Eos Energy Enterprises has landed an up to $398.6 million conditional loan guarantee from the Department of Energy to expand a manufacturing plant to mass produce zinc-powered long-duration energy storage systems.
If finalized, Eos expects to annually manufacture systems with a total of 8 GWh of storage capacity by 2026 at the plant in Turtle Creek, Pennsylvania, the Edison, New Jersey-based company said Thursday.
The pending loan guarantee would fund 80% of an expansion of a semi-automated production facility, which started commercial operations in early August. The expansion, dubbed Project AMAZE — American Made Zinc Energy, calls for building four high-output manufacturing lines that would produce batteries that can discharge for three to 12 hours.
The plant makes Eos’ Z3 battery, which contains mostly U.S. components, according to the company. Domestic production better positions Eos to access the 10% 45X advanced manufacturing direct pay tax credits available under the Inflation Reduction Act, the company said.
The batteries can achieve 100% depth of discharge and are rated for 6,000 charge/discharge cycles, or about 20 years of use, before they degrade, DOE said.
The Z3 batteries are expected to be more energy dense and cost-efficient to make than Eos’ previous models, DOE said.
Eos sacrificed a few points of round-trip efficiency in its zinc battery design compared to lithium-ion batteries, but the zinc batteries are safer with reduced fire risks, Eos CEO Joe Mastrangelo said during an Aug. 15 earnings conference call. Initial testing of the Z3 batteries had an up to 79% round-trip efficiency, according to the Eos presentation. Round trip efficiency is a measure of how much electricity that is stored can then be discharged.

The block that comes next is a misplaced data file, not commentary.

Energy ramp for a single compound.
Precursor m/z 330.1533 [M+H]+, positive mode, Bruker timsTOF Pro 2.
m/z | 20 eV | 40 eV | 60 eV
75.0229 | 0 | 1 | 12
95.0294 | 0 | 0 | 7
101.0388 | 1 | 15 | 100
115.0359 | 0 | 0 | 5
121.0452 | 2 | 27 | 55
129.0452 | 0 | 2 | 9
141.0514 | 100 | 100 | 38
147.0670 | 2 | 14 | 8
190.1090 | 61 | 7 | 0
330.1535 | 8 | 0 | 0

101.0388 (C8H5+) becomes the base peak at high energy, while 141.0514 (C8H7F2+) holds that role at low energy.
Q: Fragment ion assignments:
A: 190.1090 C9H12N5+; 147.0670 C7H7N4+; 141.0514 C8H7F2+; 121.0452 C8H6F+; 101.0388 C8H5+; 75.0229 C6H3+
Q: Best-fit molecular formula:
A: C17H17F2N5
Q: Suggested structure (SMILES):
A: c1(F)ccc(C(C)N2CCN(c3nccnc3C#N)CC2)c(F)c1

In the power sector, companies have to show their products work in the field, not just in the laboratory, according to Mastrangelo.
“So we've got to get the Z3 out in the field operating on customer sites,” he said. “And at the same time, perfect what we're doing, then automate, then scale, and we're trying to do that in a very compressed cycle time.”
The IRA’s 10% domestic content bonus credit is a tailwind for bringing Z3 costs down, according to Nathan Kroeker, Eos chief financial officer.
“With our domestic content levels, we expect customers to see this benefit not only for their storage assets, but potentially in helping their overall projects to qualify for this added 10% credit,” he said.
Eos had a $9.7 billion, 37 GWh project pipeline in the second quarter, up $1.1 billion from the previous quarter, according to Kroeker. The pipeline includes $1.6 billion in signed letters of intent, representing more than 7 GWh, about 30% of them expected to become firm orders, he said.
Eos has orders with 13 customers worth $533.6 million for battery systems that can produce 2.2 GWh, according to Kroeker. Customers include utilities, project developers, independent power producers and industrial customers, he said, adding that more than half the backlog is in California Independent System Operator and Electric Reliability Council of Texas markets.
Eos has a contract to supply Bridgelink Commodities, a solar and storage developer, with 1 GWh of batteries, according to Kroeker.
Bridgelink management has told Eos that an affiliate reached a settlement with its lender on a loan, and the company is seeking financing for its pending projects, some of which have interconnection agreements, Kroeker noted.
Eos expects that a loan guarantee from DOE will increase customer confidence in its batteries and its ability to deliver long-duration energy storage projects, he said.
Meanwhile, DOE’s Loan Program Office was reviewing 157 applications seeking $138.9 billion in loans as of July, up from 77 applications looking for $80.8 billion in loans a year earlier. The office has about $215.5 billion in remaining loan authority across its programs.